Contrary to the argument advanced in the Science and Technology page column "The 'Big' Versus 'Little' Science Budget Battle," Feb. 19, the Superconducting Supercollider (SSC) has not "starved" smaller science projects in terms of funding.
With the full support and urging of Secretary James D. Watkins, this year's budget proposal for the Department of Energy contains an increase of over $50 million for university-based "small science" research undertaken by individuals or small groups. This will place the percentage of program funds going directly to universities near its historic high of a few years ago.
The administration's position has been, and continues to be, that the SSC not come at the expense of other science. In fact, President Bush's fiscal year 1993 budget request reflects a high priority for civilian research and development across the board by proposing more than $30 billion for such programs government-wide. This includes nearly $8 billion, an increase of more than 9 percent over 1992, to support individual researchers, who are considered the backbone of the United States scientific and eng ineering community and who are located primarily at the nation's colleges and universities.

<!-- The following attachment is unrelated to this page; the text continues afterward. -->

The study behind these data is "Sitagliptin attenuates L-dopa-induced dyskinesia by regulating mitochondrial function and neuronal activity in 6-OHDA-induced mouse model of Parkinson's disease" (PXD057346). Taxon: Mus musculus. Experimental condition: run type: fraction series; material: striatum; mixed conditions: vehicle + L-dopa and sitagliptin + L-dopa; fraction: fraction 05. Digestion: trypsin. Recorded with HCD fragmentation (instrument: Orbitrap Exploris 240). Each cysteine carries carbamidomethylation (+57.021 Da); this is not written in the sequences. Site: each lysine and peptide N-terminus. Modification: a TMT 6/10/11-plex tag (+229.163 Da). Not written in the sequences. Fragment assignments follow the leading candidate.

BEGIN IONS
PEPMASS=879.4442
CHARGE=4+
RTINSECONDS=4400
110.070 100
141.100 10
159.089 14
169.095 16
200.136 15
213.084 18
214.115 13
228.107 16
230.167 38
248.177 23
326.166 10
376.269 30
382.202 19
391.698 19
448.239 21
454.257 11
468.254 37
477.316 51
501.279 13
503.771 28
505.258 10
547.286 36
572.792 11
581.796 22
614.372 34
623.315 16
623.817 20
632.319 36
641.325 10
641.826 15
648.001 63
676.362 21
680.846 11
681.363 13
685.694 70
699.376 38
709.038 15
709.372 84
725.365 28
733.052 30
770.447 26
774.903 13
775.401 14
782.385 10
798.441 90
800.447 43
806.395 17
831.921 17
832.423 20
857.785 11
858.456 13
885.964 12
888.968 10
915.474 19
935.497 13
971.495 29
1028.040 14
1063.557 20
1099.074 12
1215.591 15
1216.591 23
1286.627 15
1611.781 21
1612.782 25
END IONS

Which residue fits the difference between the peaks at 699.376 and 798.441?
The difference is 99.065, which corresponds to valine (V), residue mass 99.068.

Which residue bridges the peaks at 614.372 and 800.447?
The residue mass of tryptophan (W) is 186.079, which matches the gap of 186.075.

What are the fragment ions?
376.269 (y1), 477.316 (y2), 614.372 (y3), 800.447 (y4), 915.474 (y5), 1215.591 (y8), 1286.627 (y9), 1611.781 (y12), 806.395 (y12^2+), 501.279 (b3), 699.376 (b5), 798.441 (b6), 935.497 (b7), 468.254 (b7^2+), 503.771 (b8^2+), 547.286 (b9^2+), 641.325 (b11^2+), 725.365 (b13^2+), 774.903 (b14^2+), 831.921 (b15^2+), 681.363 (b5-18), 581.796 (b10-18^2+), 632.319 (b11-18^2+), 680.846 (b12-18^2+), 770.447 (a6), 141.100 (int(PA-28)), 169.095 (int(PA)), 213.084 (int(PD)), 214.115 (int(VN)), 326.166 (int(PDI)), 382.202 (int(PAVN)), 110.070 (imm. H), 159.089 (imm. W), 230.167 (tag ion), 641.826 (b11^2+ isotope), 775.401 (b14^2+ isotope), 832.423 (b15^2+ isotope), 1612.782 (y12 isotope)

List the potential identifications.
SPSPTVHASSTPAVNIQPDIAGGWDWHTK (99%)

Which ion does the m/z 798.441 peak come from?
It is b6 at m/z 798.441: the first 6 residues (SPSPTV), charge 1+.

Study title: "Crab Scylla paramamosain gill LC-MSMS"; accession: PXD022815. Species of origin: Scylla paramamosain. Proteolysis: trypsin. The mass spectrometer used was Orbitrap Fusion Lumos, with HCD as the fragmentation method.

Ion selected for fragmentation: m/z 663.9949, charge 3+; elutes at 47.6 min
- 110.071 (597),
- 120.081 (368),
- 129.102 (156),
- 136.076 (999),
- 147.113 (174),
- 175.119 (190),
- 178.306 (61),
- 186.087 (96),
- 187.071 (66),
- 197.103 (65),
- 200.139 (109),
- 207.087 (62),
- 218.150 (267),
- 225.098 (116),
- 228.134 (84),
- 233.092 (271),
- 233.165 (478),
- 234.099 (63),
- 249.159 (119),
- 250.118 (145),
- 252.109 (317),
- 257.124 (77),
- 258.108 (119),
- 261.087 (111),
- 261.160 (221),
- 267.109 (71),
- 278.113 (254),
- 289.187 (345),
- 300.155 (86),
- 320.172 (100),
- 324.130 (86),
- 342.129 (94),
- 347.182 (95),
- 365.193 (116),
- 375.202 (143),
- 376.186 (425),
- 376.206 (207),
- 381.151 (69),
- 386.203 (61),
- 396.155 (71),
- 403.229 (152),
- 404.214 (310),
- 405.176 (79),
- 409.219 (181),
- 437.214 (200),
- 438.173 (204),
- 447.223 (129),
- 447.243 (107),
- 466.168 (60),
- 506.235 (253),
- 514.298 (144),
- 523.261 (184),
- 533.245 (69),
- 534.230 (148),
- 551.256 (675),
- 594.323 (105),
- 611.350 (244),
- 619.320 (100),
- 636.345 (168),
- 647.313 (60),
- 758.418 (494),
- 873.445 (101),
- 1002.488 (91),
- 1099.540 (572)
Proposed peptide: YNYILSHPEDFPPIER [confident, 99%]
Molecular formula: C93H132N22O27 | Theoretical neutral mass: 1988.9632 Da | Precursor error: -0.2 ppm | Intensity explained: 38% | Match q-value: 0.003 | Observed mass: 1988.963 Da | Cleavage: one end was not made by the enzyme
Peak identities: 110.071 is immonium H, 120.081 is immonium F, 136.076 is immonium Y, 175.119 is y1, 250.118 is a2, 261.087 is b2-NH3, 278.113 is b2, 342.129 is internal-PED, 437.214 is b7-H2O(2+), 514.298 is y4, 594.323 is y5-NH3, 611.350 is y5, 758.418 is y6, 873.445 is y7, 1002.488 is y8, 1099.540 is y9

The SCC will be the largest scientific instrument ever built when it is completed in 1999. Designed to produce conditions that mimic the birth of the universe, researchers from all over the world will use the SSC to reveal the most fundamental secrets of matter and energy. In short, the SSC can be thought of as an exquisite microscope which will tell us more about the universe we share. It is a most important project for science and mankind, but it is not being built at the expense of other science proje cts which happen to be smaller in scope. Dr. William Happer, Washington, Director, Office of Energy Research, United States Department of Energy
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